You May Be Surprised that Your Kids May Like Fly Fishing More than You Do

I will tell you a trick Rusty used to get kids to like fly fishing, and they couldn’t stop!

Hi, I’m Elena, Rusty’s wife. My husband is a real outdoorsman and fly fisherman, so he spends very little time on the computer. When he comes home from a fly fishing outing, I love listening to his stories about fly fishing and/or hiking with the customers and his veteran friends. So, I can’t let these stories remain just between him and I (pretty much), and I don’t want them to remain forgotten.

On the first weekend after July 4, Rusty had a family of 4 with 2 kids (10 and 13 years old) who booked guided fly fishing on the upper North Umpqua River. The children’s grandfather who is a fly fisherman wanted to introduce fly fishing to them. He and the parents were skeptical that the kids would like fly fishing. But… at the end of the day their grandfather said that the guided outing exceeded their expectations. They couldn’t stop fishing, they LOVED it!

You think that fly fishing started with the fly rod and casting? No, it started with a bug net! It is important to understand how the ecosystem of a river works including bugs and flies, because this is what is imitated in fly fishing. So, Rusty guided the kids to the water with an insect net, and let them collect, observe insects, be curious, and just have fun (actually there’s a smart word for bugs and flies—entomology).

This activity got them hooked. Richard Louv, author of the book Last Child in the Woods: Saving Our Children From Nature-Deficit Disorder, says that “nature creates a unique sense of wonder for kids that no other environment can provide”. Isn’t it beautiful to observe children being fascinated by something so simple, such as insects? Unfortunately, in our modern society our kids are getting more and more isolated from nature and wildlife. It felt heartbreaking when I read that the average American child spends over 7 hours a day in front of a screen, and only 4 to 7 minutes a day in “unstructured play” outdoors. I do believe that “if our world needs anything right now, it’s a new generation with interest in and sympathy for the green world.” I can vent a lot on this topic, but let’s get back to the fly fishing outing…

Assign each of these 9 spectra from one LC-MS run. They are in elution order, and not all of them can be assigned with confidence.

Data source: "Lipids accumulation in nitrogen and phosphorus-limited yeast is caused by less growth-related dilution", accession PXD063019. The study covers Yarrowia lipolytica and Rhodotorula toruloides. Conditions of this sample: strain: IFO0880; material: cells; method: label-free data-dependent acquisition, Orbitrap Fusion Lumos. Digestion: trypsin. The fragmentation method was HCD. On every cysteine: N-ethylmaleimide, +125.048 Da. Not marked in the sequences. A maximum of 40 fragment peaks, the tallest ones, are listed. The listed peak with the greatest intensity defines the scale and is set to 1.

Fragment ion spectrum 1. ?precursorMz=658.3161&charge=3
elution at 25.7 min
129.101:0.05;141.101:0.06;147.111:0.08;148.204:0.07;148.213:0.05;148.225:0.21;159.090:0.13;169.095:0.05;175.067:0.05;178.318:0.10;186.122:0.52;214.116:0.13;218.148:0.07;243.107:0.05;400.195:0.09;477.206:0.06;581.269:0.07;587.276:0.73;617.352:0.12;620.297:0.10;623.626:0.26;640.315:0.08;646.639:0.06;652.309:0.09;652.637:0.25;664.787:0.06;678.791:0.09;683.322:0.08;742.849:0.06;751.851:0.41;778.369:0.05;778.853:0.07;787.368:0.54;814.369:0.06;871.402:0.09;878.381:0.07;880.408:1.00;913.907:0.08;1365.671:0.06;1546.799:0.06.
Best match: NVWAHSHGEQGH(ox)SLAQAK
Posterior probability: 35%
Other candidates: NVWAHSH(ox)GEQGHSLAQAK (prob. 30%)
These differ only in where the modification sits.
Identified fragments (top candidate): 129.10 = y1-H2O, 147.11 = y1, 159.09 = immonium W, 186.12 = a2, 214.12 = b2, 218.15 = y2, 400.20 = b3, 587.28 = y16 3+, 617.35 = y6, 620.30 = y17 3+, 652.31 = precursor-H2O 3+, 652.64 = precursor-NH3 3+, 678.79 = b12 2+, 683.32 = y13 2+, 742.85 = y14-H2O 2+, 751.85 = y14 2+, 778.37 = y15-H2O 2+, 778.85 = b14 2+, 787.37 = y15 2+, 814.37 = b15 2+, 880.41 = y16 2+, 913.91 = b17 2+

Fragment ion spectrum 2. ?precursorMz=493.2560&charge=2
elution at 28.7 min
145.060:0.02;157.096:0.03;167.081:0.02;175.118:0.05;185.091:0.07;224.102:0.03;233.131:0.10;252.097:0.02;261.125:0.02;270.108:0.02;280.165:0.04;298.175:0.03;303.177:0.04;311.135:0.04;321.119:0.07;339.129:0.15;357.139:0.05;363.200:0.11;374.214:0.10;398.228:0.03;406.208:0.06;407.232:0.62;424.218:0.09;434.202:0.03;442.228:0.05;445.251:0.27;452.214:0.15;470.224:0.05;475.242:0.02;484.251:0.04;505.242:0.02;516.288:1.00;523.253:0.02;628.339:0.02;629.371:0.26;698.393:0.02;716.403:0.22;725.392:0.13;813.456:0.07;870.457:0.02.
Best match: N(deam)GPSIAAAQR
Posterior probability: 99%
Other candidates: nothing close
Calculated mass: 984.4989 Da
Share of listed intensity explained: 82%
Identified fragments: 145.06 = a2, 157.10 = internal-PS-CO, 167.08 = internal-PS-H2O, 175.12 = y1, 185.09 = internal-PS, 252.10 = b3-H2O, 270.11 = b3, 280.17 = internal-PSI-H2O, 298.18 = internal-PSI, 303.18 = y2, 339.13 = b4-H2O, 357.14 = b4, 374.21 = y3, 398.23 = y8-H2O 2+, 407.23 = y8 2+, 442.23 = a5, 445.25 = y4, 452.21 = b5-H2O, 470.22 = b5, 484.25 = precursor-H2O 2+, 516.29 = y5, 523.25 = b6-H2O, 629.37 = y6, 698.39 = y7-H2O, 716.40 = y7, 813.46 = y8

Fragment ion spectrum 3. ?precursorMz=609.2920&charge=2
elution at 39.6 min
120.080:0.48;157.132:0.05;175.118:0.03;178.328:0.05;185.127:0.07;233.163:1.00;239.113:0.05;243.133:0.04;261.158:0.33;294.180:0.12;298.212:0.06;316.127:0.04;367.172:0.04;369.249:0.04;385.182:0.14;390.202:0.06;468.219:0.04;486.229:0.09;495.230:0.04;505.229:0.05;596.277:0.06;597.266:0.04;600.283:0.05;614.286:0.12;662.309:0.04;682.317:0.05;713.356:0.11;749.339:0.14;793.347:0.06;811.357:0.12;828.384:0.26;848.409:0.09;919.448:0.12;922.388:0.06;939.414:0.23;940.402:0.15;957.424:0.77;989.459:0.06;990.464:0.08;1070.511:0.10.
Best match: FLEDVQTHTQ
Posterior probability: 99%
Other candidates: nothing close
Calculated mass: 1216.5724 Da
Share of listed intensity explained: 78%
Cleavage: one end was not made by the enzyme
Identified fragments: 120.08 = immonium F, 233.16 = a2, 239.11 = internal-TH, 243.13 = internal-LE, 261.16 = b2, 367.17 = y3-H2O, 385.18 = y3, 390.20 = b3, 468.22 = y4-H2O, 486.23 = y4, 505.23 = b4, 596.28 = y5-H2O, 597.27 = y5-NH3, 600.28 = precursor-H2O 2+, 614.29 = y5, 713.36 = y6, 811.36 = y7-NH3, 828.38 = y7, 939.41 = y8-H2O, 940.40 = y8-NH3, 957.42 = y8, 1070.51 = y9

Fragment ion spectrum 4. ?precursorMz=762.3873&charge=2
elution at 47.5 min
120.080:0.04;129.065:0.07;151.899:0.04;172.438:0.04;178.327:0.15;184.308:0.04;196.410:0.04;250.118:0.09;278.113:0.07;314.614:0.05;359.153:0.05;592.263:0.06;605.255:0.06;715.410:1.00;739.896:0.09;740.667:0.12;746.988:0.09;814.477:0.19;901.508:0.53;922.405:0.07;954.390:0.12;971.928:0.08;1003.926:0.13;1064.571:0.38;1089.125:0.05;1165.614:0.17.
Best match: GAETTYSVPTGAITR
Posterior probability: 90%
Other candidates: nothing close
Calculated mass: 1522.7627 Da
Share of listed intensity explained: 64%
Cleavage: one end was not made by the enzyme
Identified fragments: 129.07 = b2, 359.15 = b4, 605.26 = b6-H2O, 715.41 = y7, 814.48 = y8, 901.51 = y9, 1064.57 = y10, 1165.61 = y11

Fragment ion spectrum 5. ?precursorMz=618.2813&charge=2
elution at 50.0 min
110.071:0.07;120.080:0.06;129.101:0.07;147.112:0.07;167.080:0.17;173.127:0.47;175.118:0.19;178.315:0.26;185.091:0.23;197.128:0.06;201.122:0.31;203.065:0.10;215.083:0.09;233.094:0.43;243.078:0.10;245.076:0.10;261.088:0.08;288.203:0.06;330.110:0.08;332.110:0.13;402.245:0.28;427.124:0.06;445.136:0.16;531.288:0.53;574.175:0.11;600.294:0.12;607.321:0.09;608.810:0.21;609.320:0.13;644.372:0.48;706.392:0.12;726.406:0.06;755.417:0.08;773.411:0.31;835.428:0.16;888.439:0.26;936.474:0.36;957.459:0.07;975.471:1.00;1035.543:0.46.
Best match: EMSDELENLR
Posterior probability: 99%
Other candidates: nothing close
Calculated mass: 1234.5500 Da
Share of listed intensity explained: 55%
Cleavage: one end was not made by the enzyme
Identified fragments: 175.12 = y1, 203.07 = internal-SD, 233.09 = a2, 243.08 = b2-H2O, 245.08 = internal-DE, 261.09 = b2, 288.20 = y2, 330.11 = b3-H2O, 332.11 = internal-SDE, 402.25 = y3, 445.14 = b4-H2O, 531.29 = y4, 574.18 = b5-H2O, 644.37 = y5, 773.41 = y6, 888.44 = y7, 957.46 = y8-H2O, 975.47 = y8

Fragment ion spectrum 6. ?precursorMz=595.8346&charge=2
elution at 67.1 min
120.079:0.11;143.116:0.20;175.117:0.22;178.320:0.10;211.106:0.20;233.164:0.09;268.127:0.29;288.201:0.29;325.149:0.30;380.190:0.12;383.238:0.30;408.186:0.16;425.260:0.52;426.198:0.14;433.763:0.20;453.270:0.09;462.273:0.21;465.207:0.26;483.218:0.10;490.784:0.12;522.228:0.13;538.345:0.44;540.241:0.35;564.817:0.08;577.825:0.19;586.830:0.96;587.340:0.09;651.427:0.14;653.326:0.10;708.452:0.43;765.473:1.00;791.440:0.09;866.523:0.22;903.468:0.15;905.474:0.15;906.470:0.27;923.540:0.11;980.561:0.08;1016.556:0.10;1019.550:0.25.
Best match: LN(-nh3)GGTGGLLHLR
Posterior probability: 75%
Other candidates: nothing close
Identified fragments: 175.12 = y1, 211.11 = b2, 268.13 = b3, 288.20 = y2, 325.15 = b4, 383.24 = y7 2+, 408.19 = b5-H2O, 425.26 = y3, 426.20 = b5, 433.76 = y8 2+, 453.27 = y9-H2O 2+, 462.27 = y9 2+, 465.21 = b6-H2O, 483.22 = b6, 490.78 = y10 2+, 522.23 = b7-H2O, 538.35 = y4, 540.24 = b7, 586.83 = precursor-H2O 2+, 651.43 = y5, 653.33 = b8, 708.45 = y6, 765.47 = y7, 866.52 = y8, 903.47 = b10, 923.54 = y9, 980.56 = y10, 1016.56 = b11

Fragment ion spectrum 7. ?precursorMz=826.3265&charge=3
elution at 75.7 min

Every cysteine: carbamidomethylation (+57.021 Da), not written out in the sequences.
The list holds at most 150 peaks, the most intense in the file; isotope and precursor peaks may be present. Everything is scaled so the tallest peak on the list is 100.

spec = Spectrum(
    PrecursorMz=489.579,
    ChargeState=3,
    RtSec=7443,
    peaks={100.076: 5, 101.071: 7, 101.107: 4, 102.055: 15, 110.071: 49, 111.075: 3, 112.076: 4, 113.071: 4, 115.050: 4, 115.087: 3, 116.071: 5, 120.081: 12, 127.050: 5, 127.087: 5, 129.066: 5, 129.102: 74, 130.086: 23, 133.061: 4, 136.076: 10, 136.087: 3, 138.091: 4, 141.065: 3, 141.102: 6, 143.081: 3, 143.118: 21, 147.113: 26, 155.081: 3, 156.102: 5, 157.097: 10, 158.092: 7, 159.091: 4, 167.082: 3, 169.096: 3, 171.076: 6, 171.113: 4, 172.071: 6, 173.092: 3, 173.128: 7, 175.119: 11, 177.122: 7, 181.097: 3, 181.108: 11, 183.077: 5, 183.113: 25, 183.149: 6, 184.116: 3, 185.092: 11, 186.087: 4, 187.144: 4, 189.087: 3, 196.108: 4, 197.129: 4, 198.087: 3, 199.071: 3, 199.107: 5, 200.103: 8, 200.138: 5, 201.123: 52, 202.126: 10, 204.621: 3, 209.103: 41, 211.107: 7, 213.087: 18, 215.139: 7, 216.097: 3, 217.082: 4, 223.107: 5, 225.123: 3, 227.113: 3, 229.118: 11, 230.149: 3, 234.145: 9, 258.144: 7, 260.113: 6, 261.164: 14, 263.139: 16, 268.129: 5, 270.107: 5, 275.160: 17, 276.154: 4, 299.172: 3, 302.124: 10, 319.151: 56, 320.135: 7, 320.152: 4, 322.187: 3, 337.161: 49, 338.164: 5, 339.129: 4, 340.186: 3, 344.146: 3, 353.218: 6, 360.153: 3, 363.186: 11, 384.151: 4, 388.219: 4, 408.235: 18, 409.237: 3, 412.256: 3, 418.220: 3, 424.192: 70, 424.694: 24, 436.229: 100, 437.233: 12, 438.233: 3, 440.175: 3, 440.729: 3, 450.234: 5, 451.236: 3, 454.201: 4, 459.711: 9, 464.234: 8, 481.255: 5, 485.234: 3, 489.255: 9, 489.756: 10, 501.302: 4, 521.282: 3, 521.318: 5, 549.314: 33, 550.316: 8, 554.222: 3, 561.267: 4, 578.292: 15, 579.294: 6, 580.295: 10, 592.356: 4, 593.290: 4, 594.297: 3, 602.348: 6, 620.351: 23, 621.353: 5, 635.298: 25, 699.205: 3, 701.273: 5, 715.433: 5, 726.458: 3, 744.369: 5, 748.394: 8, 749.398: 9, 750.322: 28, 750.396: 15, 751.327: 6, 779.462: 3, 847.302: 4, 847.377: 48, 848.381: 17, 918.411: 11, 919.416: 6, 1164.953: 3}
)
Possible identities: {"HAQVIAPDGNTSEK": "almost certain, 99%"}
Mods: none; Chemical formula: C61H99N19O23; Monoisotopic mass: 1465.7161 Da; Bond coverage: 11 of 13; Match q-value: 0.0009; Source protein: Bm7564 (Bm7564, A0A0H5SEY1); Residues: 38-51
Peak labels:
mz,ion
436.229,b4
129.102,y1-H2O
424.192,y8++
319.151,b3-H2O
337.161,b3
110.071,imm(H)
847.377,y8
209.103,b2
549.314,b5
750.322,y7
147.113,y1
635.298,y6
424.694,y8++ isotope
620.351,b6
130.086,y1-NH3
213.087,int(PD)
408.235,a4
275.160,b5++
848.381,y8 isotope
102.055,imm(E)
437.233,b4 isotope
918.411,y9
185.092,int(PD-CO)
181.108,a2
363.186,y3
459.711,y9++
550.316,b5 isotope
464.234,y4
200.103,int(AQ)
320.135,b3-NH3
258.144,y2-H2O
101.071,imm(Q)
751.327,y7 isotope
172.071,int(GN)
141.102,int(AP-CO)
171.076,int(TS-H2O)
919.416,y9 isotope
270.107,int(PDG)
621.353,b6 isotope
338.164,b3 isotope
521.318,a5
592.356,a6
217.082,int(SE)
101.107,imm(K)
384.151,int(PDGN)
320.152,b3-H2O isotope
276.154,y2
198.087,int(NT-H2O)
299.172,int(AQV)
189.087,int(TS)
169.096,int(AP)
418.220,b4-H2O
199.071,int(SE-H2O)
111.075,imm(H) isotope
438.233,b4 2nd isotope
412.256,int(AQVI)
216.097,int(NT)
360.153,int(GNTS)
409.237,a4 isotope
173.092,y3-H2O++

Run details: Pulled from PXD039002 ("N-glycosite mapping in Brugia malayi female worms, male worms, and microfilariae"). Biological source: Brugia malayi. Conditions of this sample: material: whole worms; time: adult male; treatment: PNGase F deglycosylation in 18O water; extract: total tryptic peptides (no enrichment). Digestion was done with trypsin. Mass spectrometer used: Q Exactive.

After this short introduction in entomology, the kids couldn’t wait to start fly fishing, and they kept fishing till late afternoon. As I already said, they loved it, although they didn’t catch a fish! Rusty always says that fly fishing is not about catching fish.

Although I don’t like bragging, but I do believe that Rusty has a talent in teaching fly fishing to kids (I’ve seen it not only once).

There are so many benefits for our children of being outdoors from building confidence, creativity and imagination to exercising and moving. Fly fishing is only one of many ways to get your kids outdoors. Don’t let them suffer under nature-deficit disorder. Here you can get more ideas.

If you want to see astounding photos of freshwater insects, this link will take you to National Geographic. 

There is a great course in entomology on The Catch & The Hatch.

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